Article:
New flora discovered on coast


Renowned botanist Geoff Carr has identified indigenous plants near Anglesea and Aireys Inlet that have never before been documented in the area.

The plants were discovered as part of Mr Carr’s ongoing study of local flora in the area and included three new plant species which are thought to be rare and vulnerable.

Rough Cranes-bill  (Geranium sp.4)  found near Aireys Inlet

“The plants in Anglesea and Aireys Inlet are of international significance. This is due to the area’s unique location as the meeting point of East and West Victoria,” Mr.Carr said.

Mr Carr will present samples of the plants to the National Herbarium of Victoria where they will be included as part of flora notes on the area.

As part of his study, Mr Carr has been working with local environment groups such as the Anglesea, Aireys Inlet Society for the Protection of Flora and Fauna (ANGAIR) in order to monitor the progress of these plants and recently hosted a workshop with local environmental volunteers and flora enthusiasts.

Friends of Allen Noble Sanctuary coordinator Ellinor Campbell said plants discovered included Lemna trisulca, an ivy-leaf duck-weed which is thought to be rare and vulnerable and Austrostipa scabra subs falcata, a rough spear-grass which is known to Victoria but not recorded in the local area.

“Also discovered was Bulbine aff. Glauca, a bulbine lily which has not been documented at this stage but will probably one day be a species and Geranium sp. 4, a rough cranes-bill which has been seen in this area before but is more common in high rainfall areas,” she said.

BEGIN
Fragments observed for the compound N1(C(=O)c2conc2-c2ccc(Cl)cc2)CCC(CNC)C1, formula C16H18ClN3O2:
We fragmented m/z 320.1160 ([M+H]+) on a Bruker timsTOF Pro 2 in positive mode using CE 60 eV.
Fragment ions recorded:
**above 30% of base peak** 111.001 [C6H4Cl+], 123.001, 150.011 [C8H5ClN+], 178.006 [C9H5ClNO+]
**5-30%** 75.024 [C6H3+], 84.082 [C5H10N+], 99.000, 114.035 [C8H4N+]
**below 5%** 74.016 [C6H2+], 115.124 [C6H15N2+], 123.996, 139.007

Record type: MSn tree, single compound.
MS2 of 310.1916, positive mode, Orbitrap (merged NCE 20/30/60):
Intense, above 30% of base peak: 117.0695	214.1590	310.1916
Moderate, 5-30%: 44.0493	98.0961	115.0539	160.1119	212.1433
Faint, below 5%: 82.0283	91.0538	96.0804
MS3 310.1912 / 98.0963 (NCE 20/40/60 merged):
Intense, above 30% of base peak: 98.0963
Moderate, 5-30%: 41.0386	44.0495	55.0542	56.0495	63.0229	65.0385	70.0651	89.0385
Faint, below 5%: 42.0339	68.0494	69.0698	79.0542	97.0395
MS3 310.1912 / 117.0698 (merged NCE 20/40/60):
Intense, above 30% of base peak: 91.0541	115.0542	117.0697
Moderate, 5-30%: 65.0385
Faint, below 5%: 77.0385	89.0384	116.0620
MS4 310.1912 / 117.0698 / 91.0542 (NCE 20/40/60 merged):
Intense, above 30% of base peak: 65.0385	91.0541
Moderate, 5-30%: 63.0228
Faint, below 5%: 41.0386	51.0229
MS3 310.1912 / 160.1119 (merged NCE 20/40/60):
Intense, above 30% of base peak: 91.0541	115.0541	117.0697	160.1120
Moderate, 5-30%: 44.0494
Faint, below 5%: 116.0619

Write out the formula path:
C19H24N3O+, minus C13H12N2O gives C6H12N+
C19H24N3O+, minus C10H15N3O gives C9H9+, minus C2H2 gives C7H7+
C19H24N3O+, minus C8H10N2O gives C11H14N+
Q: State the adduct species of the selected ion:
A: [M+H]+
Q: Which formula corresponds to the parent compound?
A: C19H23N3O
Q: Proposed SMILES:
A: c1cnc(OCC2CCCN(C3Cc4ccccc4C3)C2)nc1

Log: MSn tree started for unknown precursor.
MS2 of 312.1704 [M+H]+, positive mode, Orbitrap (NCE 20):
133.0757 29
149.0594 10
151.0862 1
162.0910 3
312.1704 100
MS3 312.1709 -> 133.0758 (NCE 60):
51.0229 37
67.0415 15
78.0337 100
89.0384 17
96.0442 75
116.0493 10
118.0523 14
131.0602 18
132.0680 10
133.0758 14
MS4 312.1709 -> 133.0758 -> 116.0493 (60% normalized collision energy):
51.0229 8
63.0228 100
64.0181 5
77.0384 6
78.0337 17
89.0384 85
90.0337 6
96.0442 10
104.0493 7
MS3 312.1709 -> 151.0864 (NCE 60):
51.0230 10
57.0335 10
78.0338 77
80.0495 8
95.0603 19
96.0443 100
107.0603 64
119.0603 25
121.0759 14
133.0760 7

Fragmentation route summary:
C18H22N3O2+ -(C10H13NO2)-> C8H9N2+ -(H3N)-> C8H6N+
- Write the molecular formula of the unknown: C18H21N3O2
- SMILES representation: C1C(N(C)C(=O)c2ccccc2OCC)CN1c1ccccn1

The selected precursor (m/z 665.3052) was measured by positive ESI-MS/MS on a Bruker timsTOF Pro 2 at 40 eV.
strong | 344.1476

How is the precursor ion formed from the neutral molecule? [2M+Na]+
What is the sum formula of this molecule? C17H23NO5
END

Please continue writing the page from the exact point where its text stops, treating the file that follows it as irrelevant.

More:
Tall spike-sedge
Tall spike sedge seen at Allen Noble Sanctuary

ANGAIR member Carl Rayner said while the aim of the workshop was to learn about indigenous flora, it also highlighted the importance of the work undertaken by amateur botanists who play an important role in the discovery of new plants.

“Amateur botanists may find new plants when they survey areas of bush or as they compile a plant list for an area.

“It is difficult for professional botanists to survey every last hectare of bush due to the lack of resources available to them,” he said.

“ANGAIR holds nature walks every month on the Surf Coast and occasionally we find new plants,” he said.

Tall spike sedge near Anglesea

For information on ANGAIR or the Friends of Allen Noble Sanctuary (affiliated with ANGAIR) contact Carl Rayner:  5263 2193 or 9331 2810 or Ellinor Campbell: 5289 6581 or 9583 2736.  More information about environmental volunteering can be found at http://www.gorcc.com.au

This story also featured in the Surf Coast Times Greening the Coast column.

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